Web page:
Why do some banks have more than one routing number in the US?
For example, Bank of America has several routing numbers:
Why not use the same routing number for all types of transactions?
A lot of it has to do with bank mergers, acquisitions, etc. over the years. In order to reduce the confusion generated with routing numbers changing, they are kept around. This happened to me when US Bank took over the bank I used after it failed. This was in the 2008-2009 timeframe and the routing number from the original bank is still used. In fact, checks from the original bank are still good.
The numbers came into existence long before computers/automation of processing. They are designed to help banks internally work out where money is coming from (location) and what it's for (task).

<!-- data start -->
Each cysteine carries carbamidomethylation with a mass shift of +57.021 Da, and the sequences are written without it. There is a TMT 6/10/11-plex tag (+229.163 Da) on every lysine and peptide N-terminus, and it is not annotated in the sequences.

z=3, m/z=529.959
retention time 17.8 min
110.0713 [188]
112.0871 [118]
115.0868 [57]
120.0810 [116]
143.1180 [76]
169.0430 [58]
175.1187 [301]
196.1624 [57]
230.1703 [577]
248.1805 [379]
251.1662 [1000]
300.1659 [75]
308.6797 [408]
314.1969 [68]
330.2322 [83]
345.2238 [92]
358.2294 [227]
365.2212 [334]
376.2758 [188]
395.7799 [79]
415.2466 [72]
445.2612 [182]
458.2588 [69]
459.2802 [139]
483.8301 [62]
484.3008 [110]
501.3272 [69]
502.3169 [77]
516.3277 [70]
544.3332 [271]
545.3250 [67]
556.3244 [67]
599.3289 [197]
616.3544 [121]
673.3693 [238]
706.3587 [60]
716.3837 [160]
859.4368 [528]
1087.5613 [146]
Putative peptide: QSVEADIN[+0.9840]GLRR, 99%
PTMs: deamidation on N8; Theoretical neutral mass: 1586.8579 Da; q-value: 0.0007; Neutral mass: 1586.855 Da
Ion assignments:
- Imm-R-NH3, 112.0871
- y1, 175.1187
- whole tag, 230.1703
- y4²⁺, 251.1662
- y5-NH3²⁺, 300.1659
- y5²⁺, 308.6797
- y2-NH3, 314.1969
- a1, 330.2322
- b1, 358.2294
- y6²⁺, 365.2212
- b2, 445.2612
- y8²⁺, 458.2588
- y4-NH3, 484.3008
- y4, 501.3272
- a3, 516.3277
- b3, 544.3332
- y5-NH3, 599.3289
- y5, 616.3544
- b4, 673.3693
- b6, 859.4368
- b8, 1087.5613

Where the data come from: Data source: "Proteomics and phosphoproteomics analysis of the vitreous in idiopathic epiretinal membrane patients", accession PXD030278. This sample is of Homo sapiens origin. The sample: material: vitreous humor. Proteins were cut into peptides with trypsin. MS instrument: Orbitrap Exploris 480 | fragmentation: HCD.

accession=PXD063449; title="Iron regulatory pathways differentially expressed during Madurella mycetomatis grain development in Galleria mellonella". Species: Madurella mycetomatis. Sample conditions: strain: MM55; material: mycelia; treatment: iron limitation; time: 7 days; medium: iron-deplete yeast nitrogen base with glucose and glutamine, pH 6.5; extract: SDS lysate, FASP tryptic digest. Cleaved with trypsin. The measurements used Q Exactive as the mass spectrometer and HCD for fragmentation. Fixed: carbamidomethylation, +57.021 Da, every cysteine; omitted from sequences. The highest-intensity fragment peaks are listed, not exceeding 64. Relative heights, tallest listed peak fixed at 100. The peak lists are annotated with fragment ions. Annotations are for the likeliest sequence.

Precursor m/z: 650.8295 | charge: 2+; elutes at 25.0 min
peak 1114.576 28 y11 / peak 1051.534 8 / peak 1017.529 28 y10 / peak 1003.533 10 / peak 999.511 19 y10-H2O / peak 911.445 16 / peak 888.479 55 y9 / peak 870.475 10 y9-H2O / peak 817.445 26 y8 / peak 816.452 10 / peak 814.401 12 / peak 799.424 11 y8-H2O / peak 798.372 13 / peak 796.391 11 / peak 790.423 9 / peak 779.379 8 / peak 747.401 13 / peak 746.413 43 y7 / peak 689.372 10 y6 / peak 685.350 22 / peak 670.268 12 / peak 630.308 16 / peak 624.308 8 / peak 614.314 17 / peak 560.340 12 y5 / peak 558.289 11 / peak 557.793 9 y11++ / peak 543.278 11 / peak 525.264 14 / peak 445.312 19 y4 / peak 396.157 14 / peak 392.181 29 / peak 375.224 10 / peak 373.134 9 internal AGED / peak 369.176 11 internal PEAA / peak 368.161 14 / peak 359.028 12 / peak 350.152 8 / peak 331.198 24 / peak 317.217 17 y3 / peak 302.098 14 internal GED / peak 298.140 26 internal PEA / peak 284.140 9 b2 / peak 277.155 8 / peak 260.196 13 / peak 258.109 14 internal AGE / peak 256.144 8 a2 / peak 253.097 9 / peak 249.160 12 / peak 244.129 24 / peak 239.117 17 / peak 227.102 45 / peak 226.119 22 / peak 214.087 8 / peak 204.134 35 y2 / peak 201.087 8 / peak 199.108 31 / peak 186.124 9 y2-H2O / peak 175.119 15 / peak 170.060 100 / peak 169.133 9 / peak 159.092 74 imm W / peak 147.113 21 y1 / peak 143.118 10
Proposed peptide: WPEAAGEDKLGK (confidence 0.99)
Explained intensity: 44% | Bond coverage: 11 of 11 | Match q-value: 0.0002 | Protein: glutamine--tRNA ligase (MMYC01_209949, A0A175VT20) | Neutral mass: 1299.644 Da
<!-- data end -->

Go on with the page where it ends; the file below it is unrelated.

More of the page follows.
As a consequence, large banks with exposure to multiple geographic markets and domains of service use multiple numbers to show them exactly what's going on.
This historical legacy remains in place today, as no one wants to undertake the monumental task of unpicking the routing number system.
The wire transfer numbers are different because they work across a different network (SWIFT - Society for Worldwide Interbank Financial Telecommunication), which handles international interbank transfers. As such, they'll be assigned different numbers than the ABA Routing Transit Number (ABA RTN) network, used for transactions between banks in the United States.